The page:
The First Two Rules Of Fatherhood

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Shortly after my daughter was born, a former student of mine sent me a link to a site titled 50 Rules For Dads Of Daughters.  While I cannot perform almost all of the rules since my daughter is only 7 months old to date, I did take to heart two of them.

The number one rule is to love her mom.  The author suggests, “Treat her mother with respect, honor, and a big heaping spoonful of public displays of affection.”  Truly, this is every man’s wish for his daughter and so it is also my wish for my daughter.  And this isn’t just a human wish, it is also God’s desire that every single one of his adopted daughter be loved, honored, and respected for she has been loved into existence.  But this love many times will involve sacrifice and a vow of death to self in order that it can grow and thrive.  Thus far, I’ve been a father for a little over a year (yes, I’m counting her months in the womb), and I can truly say that what I’ve witness what my wife sacrifices out of love for Madison is truly remarkable!  So the sacrifices I must make to love my wife as a husband and father is nothing more than a little contribution to the fulfillment of my vocation as husband and father.  And why else make these sacrifices if not for the reason that she is a loving bride, an outstanding mother, a generous friend, and a beautiful beautiful woman and daughter of God!  I’m reminded here of that wise Chesterton’s saying:

Marriage is a sort of poetical see-saw.

The second rule is to always be there.  The author’s description is, “Hang out together for no other reason than just to be in each other’s presence. Be genuinely interested in the things that interest her.”

I have been hanging out with my daughter every chance I get  since the moment she was born with the two main distractions, i.e. TV and laptop, turned off.  My wanting to be with her isn’t about the fear that one day she will turn out to not like me for not being there for her; instead, I want to be with her and to do the silly things that make her smile simply because I want to do them and because I enjoy our time together.  The time we spend together is both mundane, and somehow very sacred.  Amid the clanging and banging of her plastic toys and her favorite teddy bear singing the usual children lullabies, there is a kind of spiritual connection established between a father and daughter that seems to slowly grow every time I’m in her presence.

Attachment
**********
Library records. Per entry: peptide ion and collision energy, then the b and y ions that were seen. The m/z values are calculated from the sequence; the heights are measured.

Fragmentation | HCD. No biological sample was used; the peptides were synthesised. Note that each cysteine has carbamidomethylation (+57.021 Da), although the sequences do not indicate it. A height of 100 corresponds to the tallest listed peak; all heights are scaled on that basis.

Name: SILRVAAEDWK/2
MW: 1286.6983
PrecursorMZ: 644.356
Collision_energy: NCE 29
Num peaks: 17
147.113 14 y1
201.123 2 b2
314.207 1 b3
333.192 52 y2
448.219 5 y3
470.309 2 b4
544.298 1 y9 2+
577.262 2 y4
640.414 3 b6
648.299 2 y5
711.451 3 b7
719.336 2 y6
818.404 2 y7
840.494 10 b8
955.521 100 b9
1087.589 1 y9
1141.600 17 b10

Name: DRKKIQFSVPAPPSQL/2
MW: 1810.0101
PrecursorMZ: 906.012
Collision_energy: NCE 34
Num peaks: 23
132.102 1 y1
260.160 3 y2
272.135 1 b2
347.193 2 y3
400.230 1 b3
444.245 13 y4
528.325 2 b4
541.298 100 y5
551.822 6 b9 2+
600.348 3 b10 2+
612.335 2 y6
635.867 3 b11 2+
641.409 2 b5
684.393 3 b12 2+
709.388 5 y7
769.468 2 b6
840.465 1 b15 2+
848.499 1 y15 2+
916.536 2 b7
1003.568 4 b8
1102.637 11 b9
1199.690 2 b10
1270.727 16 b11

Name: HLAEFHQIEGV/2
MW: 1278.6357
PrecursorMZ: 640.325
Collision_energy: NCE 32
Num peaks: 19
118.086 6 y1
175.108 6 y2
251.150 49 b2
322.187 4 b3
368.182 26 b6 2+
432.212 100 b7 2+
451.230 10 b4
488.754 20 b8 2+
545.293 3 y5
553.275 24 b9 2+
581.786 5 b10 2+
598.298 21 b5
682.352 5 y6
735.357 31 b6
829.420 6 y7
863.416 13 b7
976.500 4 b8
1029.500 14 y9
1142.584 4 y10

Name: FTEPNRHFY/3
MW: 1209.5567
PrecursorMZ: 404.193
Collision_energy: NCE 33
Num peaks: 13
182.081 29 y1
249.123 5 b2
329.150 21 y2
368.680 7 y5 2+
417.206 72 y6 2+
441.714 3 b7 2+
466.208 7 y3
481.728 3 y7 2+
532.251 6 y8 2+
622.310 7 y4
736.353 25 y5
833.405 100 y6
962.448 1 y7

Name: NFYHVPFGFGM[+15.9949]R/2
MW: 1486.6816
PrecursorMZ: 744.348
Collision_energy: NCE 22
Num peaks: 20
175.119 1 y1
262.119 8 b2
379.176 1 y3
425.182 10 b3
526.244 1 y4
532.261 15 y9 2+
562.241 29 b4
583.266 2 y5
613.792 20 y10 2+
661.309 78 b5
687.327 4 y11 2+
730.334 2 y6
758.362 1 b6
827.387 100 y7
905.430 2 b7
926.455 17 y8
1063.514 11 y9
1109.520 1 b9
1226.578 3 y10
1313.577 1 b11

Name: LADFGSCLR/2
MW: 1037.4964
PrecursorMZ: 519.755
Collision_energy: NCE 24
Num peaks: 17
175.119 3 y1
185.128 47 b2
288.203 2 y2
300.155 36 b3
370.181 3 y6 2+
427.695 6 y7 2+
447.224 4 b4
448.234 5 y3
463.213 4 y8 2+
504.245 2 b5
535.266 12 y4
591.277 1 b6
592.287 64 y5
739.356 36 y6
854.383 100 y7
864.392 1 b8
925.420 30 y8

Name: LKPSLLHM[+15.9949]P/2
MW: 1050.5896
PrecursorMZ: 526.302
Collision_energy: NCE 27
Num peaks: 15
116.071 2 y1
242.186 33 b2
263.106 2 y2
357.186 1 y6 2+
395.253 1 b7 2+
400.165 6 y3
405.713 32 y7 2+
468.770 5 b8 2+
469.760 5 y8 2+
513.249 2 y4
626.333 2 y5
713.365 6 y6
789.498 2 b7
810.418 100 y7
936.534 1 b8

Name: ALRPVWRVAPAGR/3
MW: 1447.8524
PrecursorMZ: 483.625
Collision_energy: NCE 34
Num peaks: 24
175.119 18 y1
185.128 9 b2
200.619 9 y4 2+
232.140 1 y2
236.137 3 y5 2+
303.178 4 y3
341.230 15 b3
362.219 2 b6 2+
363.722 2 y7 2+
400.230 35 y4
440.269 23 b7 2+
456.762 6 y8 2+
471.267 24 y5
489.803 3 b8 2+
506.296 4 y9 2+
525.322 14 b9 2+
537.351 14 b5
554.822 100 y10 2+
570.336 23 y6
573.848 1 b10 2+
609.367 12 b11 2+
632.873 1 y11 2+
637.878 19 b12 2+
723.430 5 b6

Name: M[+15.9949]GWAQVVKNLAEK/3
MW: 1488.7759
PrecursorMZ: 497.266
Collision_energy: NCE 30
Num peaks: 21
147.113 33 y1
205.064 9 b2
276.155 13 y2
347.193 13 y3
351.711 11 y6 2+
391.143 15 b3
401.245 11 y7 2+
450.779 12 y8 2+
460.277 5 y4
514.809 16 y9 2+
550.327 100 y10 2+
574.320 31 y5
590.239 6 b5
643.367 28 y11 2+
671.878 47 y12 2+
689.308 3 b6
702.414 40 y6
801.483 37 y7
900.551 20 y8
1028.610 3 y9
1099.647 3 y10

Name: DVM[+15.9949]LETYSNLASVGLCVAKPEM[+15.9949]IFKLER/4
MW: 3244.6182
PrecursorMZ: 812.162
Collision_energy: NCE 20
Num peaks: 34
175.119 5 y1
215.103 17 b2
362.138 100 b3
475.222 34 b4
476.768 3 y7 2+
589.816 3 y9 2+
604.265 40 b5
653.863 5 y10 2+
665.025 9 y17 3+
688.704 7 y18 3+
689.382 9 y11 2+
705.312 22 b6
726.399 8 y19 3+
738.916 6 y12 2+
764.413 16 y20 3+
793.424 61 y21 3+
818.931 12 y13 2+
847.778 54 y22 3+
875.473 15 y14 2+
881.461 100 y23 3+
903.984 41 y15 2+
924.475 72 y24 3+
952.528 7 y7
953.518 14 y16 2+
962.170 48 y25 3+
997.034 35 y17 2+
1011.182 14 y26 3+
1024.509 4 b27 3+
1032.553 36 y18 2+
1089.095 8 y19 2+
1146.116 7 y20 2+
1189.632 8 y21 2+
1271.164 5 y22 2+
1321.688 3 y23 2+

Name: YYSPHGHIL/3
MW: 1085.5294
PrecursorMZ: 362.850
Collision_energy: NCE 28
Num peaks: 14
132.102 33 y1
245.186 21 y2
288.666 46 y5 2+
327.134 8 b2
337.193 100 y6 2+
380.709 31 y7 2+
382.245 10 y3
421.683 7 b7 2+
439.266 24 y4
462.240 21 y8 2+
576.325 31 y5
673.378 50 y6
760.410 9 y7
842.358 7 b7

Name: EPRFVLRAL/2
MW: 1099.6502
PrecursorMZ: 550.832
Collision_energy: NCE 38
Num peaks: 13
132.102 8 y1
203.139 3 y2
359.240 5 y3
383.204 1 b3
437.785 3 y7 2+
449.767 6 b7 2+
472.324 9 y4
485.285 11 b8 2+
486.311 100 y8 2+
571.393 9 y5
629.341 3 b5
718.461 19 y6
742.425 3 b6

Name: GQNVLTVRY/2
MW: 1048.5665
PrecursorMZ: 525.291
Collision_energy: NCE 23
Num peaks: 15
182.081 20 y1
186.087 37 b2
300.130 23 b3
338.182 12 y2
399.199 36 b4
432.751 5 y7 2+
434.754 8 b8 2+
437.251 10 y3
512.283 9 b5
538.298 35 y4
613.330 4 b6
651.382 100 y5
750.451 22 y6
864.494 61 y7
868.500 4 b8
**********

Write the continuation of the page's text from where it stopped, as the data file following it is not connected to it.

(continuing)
So on this Father’s Day, I vow to continue to love my wife as God intends for me to love her, and to spend as much quality time with my daughter as I could since it is in my vocation as a father to do so.  I now leave you with a quote from the brilliant Fulton Sheen:

True love always imposes restrictions on itself–for the sake of others–whether it be the saint who detaches himself from the world in order to more readily adhere to Christ, or the husband who detaches himself from former acquaintances to belong more readily to the spouse of his choice.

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The Kingdom of God

I woke up this morning with the line “the angels keep their ancient places, turn but a stone, and start a wing”.  I’m not sure how these lines got into my head since I’ve not thought of Francis Thompson‘s poem The Kingdom of God for awhile now.  But since it is in my head, I’m going to share his wonderful composition with you.  Also, if you’re wondering who Francis Thompson is, he is the author of The Hound of Heaven.

The Kingdom of God

O WORLD invisible, we view thee,
O world intangible, we touch thee,
O world unknowable, we know thee,
Inapprehensible, we clutch thee!

Does the fish soar to find the ocean,
The eagle plunge to find the air—
That we ask of the stars in motion
If they have rumour of thee there?

Not where the wheeling systems darken,
And our benumbed conceiving soars!—
The drift of pinions, would we hearken,
Beats at our own clay-shuttered doors.

The angels keep their ancient places;—
Turn but a stone, and start a wing!
‘Tis ye, ‘tis your estrangèd faces,